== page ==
Most of us dump piles of cash and invest numerous hours into our builds so we can drive the wheels off them when they’re complete. If you plan on logging a lot of miles with your project build, all of the vehicle’s systems need to be in tip-top shape, especially the cooling system. A properly designed cooling system with the right fans is worth its weight in gold when you’re cruising around on a hot day.
A fan and radiator might be designed to fit within the confines of your engine bay, but that doesn’t mean they’re going to be right for your specific application. It’s easy to get in trouble and underbuild your cooling system, this will bite you at the most in opportune times.
Jim Kahl from Maradyne High Performance Fans talks about some of the common mistakes people make when selecting parts for their cooling system.
“Accurately measuring the radiator “core” surface and selecting a fan that provides adequate coverage is integral. The more of the core area that can be covered the better. Maradyne strongly recommends that at least 65% of the core area be covered by the fan to achieve adequate cooling. In some instances, your vehicle may require two cooling fans to achieve adequate coverage. Shrouded fans should be used if space allows. Shrouded fans provide proper vectoring of air velocity through the radiator and improves engine cooling.”
The style of blades a cooling fan uses is also important according to Kahl. A straight blade will move a larger volume of air versus a curved blade, the trade-off is the straight blade generates more noise. Maradyne actually produces a fan blade that moves plenty of air and is quiet, but we will talk about that more later.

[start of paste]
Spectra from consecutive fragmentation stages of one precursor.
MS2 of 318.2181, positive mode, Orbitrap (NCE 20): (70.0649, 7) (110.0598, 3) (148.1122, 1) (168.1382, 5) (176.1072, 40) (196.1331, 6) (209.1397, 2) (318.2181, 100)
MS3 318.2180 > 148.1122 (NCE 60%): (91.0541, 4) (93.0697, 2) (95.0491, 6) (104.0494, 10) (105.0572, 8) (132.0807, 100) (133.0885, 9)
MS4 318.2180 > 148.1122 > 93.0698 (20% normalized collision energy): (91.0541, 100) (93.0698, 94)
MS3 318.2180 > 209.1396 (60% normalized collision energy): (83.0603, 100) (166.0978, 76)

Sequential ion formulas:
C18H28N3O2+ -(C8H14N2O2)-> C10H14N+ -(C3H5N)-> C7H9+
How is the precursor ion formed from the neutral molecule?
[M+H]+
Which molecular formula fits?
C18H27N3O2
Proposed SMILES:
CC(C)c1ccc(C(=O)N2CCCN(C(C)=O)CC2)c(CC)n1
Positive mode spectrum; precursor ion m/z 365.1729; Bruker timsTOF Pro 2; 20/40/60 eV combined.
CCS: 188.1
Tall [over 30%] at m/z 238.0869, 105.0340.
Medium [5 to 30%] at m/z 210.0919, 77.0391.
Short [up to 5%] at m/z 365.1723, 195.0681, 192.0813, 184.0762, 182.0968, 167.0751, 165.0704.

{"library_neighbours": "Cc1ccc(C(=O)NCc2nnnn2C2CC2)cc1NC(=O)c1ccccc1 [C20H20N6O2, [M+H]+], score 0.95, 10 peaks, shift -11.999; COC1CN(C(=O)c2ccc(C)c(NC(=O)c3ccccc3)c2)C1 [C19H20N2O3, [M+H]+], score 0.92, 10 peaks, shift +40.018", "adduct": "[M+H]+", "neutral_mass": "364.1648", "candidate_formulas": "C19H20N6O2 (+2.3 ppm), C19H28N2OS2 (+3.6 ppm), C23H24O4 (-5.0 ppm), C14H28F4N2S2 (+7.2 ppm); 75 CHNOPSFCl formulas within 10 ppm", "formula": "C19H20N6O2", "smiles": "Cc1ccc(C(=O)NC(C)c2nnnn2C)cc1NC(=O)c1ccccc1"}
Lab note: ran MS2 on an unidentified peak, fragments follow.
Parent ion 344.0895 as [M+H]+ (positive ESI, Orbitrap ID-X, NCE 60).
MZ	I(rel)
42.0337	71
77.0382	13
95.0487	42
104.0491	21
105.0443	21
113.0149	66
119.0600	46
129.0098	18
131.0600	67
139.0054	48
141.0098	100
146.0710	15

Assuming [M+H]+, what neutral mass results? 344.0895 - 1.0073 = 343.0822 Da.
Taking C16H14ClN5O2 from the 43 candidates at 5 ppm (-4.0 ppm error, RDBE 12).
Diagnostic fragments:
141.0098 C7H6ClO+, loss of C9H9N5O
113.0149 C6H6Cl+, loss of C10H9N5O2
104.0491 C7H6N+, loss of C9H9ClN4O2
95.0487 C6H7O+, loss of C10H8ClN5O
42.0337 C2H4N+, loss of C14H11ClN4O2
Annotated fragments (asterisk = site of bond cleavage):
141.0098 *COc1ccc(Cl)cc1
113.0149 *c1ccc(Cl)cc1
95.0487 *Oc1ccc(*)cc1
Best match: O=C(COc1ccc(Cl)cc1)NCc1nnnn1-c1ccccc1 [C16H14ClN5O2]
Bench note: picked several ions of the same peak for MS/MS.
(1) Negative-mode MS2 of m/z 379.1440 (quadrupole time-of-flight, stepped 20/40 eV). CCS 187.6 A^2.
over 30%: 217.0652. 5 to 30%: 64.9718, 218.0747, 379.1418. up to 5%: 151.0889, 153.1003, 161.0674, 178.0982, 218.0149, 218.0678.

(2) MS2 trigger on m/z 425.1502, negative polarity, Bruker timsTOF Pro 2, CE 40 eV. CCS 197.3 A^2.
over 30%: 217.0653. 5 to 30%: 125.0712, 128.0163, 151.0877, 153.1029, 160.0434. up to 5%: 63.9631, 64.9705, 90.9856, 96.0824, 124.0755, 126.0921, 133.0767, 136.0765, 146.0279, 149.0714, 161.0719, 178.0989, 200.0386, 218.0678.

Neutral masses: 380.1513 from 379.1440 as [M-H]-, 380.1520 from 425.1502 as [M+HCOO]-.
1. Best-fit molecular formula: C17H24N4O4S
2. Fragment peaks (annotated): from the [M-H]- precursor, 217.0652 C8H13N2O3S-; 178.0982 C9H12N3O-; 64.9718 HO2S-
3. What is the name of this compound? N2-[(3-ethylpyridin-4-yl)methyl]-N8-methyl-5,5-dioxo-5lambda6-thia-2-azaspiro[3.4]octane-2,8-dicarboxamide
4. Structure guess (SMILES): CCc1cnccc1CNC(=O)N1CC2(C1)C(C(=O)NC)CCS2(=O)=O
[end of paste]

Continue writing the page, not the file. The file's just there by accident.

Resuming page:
Kahle has some recommendations you need to keep in mind when its time to select a cooling fan for your vehicle.
“You need to decide whether you want a pusher fan that sits in front of the radiator or a puller fan that sits behind it. A pusher fan can obstruct ram airflow while the vehicle is in motion. If space permits, Marydyne always recommends using a puller fan that won’t block ram airflow. You need to determine the ideal amount of airflow required to meet your cooling capacity. A typical small-block engine needs 2,800 to 3,000 cubic feet per minute (CFM) of airflow, while a big-block engine typically requires 4,500 CFM. Third, you can choose between single and dual electric fan setups depending on your vehicle’s needs. Finally, decide between a shrouded fan or a non-shrouded fan.”
We mentioned earlier that Maradyne had a fan blade design that would move plenty of air without making a lot of unwanted noise. The Maradyne Jetstreme Platinum Supreme electric fan is designed to provide high-volume (CFM) airflow using a puller-style configuration.
“The sickle-blade design delivers quiet and smooth operation. The fan features a rubber-shielded shroud that provides vibration resistance and eliminates vibration contact with the radiator. Airflow to the engine is increased by channeling air directly onto the engine via the shroud. Additionally, The Jetstreme Platinum Supreme is built with a concentric ring at the outside end of the blade that creates a tight gap between the blade and the shroud, which maintains blade shape and improves fan performance and efficiency. These features help to keep classic cars cool during extended drives,” Kahle explains.
Now you’re armed with all the information you need to select the right fan for your cooling system You can learn more about the Maradyne Jetstreme Platinum Supreme electric fan right here.